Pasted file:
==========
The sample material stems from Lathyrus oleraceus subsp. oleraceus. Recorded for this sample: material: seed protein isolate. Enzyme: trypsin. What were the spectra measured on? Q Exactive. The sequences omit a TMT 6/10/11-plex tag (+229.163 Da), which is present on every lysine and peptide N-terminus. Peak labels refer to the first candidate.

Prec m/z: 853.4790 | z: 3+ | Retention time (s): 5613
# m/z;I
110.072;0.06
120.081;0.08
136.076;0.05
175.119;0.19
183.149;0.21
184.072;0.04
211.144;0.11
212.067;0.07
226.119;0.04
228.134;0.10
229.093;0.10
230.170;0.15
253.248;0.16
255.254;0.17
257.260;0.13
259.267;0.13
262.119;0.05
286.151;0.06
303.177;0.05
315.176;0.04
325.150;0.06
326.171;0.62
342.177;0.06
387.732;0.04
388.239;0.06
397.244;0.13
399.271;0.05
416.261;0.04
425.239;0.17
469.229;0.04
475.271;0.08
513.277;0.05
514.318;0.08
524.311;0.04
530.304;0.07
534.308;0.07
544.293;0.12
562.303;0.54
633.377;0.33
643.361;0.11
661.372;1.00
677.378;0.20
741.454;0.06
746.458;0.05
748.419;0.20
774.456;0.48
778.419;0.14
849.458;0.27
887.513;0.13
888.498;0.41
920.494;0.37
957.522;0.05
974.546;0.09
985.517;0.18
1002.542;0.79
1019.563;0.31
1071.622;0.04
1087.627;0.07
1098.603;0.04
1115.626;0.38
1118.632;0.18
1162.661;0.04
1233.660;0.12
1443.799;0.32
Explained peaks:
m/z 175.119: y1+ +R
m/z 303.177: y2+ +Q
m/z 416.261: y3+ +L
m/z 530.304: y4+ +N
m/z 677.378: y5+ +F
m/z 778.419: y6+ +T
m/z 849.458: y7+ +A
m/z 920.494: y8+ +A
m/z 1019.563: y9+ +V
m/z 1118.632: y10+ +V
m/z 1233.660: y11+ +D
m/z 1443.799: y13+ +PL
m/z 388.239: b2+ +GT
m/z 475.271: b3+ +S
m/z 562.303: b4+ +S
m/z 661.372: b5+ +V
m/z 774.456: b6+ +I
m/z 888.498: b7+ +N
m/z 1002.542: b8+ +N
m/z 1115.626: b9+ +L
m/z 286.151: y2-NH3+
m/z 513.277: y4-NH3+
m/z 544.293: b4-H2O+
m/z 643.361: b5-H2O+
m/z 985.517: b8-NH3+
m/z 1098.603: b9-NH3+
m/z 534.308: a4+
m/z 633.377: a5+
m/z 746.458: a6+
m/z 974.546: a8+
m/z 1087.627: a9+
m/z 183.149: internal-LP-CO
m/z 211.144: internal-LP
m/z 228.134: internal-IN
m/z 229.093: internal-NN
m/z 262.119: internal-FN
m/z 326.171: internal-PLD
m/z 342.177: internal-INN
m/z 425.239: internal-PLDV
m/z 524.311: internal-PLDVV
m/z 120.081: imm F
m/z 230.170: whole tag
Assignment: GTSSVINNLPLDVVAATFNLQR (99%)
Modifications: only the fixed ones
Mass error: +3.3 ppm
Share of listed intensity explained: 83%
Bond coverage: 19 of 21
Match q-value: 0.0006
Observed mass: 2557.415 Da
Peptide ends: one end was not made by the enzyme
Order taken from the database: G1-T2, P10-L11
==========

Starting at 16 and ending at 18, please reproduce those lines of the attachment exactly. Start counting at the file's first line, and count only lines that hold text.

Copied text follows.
253.248;0.16
255.254;0.17
257.260;0.13